New super-union’s focus on FE sparks tensions

Disquiet within the UCU ranks that merged organisation is fighting on its turf
13th October 2017, 12:00am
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New super-union’s focus on FE sparks tensions

https://www.tes.com/magazine/archived/new-super-unions-focus-fe-sparks-tensions

The merger between the NUT and ATL teaching unions to form the National Education Union (NEU) last month was a historic moment in union politics.

The move created the fourth largest trade union in the UK - and the biggest education union in Europe. The new union will, according to joint general secretary Mary Bousted, give a “louder voice to education professionals when speaking out against poor government policy and bad employment practices”.

But while the NEU was intended to unify education professionals, it appears to have had the opposite effect in the further education sector. The NEU has already described itself as “the professional and persuasive voice for post-16 education”.

It has also launched a campaign called “EfFEctive Education”, which aims to encourage MPs to visit their local colleges to raise the profile of the sector.

The NEU’s apparent targeting of the FE sector has caused some disquiet within the University and College Union (UCU), the biggest union for FE teachers, sources within both unions have told Tes.

Historically, the UCU had enjoyed a close relationship with the NUT. But a longstanding agreement between the unions - which formally acknowledged that the UCU would represent staff in FE and HE, with the NUT working in schools and sixth-forms, in order to “avoid competitive trade unionism across sectors” - has now been dropped.

This is understood to be related to the fact that the NEU now has a significant presence in FE colleges, after inheriting the ATL’s membership in the sector. The NEU refused to tell Tes how many members it has in FE.

Drop in FE workforce

Tension between the unions has arisen as the number of FE professionals is dropping because of redundancies and college mergers. Data published by the Education and Training Foundation suggests that the FE workforce has dropped by around 3 per cent per year, being reduced by 12,300 (full-time equivalent) posts between 2011-12 and 2014-15.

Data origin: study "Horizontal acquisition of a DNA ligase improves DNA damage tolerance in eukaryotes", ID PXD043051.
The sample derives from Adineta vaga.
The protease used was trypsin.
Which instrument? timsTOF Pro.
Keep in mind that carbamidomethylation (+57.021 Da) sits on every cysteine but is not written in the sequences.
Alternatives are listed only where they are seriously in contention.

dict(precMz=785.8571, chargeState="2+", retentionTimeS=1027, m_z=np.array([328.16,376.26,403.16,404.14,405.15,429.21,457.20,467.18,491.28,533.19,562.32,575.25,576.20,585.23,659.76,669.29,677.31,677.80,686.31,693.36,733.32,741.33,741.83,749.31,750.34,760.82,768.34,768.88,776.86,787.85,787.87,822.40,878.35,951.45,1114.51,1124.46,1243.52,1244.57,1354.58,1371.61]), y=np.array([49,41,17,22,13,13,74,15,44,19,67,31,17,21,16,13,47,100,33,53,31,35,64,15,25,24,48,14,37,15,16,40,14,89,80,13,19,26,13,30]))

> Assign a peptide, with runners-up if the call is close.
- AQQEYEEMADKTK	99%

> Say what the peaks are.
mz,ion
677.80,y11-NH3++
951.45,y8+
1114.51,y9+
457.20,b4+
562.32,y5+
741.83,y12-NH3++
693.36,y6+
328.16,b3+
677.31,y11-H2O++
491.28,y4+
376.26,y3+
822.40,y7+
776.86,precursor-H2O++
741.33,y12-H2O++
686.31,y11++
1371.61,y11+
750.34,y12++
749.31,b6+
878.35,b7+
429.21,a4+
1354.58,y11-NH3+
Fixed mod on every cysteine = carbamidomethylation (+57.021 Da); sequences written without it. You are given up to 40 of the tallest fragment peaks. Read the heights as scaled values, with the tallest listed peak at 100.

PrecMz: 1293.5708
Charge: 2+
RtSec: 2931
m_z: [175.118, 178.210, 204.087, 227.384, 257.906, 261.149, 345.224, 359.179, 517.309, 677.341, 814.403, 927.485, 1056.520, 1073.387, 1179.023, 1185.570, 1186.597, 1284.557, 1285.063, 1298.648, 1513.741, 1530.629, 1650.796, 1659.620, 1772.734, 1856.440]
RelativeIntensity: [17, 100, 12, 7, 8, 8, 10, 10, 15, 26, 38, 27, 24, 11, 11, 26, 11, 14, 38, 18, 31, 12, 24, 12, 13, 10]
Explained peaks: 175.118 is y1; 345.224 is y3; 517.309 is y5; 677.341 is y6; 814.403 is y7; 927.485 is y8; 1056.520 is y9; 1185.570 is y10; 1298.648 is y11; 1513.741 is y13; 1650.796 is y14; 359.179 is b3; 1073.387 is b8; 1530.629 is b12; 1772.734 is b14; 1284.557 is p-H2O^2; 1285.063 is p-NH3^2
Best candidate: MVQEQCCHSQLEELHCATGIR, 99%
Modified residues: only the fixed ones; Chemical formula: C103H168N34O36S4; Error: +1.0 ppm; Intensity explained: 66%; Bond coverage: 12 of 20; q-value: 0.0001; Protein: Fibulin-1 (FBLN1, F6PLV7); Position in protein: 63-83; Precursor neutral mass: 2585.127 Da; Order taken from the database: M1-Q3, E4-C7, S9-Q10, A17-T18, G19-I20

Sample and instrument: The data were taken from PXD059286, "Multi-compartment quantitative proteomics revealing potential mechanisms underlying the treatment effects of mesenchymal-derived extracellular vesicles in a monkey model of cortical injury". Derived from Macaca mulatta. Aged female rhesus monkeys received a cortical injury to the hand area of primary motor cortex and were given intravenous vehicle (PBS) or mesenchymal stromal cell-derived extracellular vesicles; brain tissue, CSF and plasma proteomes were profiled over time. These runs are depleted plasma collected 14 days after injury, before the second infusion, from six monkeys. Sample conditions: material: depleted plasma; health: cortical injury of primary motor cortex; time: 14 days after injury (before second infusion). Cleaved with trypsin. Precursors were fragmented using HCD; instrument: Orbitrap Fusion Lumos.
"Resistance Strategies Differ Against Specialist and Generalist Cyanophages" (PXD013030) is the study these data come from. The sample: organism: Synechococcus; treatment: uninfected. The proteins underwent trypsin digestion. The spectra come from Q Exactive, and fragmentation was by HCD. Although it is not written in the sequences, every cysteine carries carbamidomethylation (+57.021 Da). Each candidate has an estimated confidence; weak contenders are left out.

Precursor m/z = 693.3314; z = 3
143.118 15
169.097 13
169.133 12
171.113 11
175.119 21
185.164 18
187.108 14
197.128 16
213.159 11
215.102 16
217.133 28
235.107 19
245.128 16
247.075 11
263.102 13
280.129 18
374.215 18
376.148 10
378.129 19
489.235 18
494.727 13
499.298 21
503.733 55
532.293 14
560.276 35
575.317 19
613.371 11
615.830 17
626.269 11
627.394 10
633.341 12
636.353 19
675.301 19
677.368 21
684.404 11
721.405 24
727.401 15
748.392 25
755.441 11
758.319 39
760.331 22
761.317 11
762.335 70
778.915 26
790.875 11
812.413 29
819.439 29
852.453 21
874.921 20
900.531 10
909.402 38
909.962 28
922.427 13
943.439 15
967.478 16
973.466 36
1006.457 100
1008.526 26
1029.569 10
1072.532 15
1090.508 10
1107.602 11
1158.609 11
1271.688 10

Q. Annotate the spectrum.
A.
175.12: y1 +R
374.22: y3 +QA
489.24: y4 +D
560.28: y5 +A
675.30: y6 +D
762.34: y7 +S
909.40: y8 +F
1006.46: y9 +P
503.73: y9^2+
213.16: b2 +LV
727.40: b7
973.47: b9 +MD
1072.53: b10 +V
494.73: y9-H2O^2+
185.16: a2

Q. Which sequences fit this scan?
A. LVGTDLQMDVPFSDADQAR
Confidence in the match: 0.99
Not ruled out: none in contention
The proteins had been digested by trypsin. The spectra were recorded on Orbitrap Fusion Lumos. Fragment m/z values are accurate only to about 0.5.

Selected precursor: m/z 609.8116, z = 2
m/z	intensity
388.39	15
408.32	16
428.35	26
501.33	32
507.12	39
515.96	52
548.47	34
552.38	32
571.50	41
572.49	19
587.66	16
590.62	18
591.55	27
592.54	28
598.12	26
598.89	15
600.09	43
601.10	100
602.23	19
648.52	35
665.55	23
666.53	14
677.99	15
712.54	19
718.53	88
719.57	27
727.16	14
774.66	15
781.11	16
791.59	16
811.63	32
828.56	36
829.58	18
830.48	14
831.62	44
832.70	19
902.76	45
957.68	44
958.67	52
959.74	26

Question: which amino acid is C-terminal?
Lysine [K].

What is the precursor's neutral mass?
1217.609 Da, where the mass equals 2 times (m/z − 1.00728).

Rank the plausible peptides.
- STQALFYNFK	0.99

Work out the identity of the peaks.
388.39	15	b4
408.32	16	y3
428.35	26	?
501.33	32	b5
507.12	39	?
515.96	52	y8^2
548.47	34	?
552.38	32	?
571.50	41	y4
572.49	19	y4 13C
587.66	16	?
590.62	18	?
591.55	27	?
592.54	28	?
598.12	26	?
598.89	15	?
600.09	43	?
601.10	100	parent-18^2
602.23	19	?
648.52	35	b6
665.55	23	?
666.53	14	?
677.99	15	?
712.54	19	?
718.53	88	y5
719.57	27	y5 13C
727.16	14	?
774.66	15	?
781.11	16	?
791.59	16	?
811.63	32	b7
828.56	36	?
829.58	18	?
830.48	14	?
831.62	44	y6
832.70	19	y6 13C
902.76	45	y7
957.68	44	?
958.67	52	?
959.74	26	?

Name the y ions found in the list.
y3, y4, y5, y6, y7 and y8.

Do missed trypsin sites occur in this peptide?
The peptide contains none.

The UCU’s FE membership has dropped by 6 per cent over the past year, from 29,100 in August 2016 to 27,500 in August 2017. At the union’s annual congress in May, general secretary Sally Hunt said this fall was in a large part due to the “churn factor” of FE staff, and she predicted that if the UCU continued to experience a similar rate of decline, the sector would “account for only around one fifth of our membership by 2022”.

Hank Roberts, organising secretary of the Unify campaign for a single education union, believes that merging unions is the “logical” option. “We’re not allowed to directly and competitively recruit to nick members from the other unions, but [recruitment leads to the unions] spending money on handing out all these leaflets and all the rest of it,” he says. “Forming one union is like climbing Everest. It wasn’t done in one fell swoop - people got closer and closer, and eventually it was done.”

Jo McNeill, who stood as a candidate for UCU general secretary earlier this year with the backing of the UCU Left faction, says she believes that collaboration between the two unions would be a “positive” step.

“As far as unions merging and whether there would be space for UCU to join the NEU at some point, I think that for me, as a grassroots organiser, potentially it would be an ideal situation,” she says.

A UCU spokesperson says that the union is looking forward to “enjoying a positive relationship with the NEU, given that their overwhelmingly school and sixth-form-based membership so neatly complements our own”.

Bousted says that, given the government’s focus on technical education, “organisations supporting the post-16 sector need to work together”. “The NEU is keen to work in collaboration to ensure that the government gets the message about the need for more funding from all quarters,” she adds.

The unions were due to meet this week to discuss opportunities for joint campaigning.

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